As we stated on the direct appeal:

The doctor's report concluded that defendant was competent to stand trial. Defendant was depressed but calm and cooperative, with no evidence of formal thought disorder. His speech was coherent and he was oriented to time, space, and objects. At the subsequent hearing, [Dr.] Federbush said defendant knew he was charged with double murder and had a broad understanding of the roles of the prosecutor, defense counsel, judge, and jury. Defendant understood that if convicted he would go to prison. [Dr.] Federbush said defendant's diagnosis of anti-social personality disorder and depression did not preclude defendant from participating in his own defense. Defendant was not suffering from a mental illness that would interfere with his ability to work with counsel or to understand the proceedings. [State v. Velez, supra, slip op. at 5-6.]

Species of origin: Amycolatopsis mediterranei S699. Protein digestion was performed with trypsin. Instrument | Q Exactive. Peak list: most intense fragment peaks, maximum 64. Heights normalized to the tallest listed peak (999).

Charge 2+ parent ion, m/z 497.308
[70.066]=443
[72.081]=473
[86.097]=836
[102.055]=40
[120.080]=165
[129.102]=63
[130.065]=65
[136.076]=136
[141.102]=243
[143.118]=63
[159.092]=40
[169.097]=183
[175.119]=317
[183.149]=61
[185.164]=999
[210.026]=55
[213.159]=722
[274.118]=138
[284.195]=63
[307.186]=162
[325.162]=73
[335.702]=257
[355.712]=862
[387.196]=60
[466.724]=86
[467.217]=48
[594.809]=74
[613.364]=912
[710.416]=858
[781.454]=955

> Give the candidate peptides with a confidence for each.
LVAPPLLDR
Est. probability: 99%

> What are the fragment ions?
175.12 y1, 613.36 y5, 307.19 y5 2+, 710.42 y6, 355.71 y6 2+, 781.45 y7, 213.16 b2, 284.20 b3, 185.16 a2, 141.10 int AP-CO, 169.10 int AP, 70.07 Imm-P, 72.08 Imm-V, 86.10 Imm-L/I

Given our finding of competency on direct appeal, the fact that the homicides occurred thirteen years ago, and that the prison medical documents support nothing more than that defendant currently suffers from mental illness, the argument that PCR counsel was ineffective for failing to investigate his mental illness is a bald assertion. Cummings, supra, 321 N.J. Super. at 170.


Finally, we address defendant's contention that he was denied effective assistance of counsel because PCR counsel did not distinguish competency from insanity. In his PCR brief, defendant states:

The fact that the disorder may not outwardly manifest psychosis at a particular time masks the disorder itself so as to deceive the uninitiated to the nature of the illness and a conclusion that the matter only involves competency to stand trial.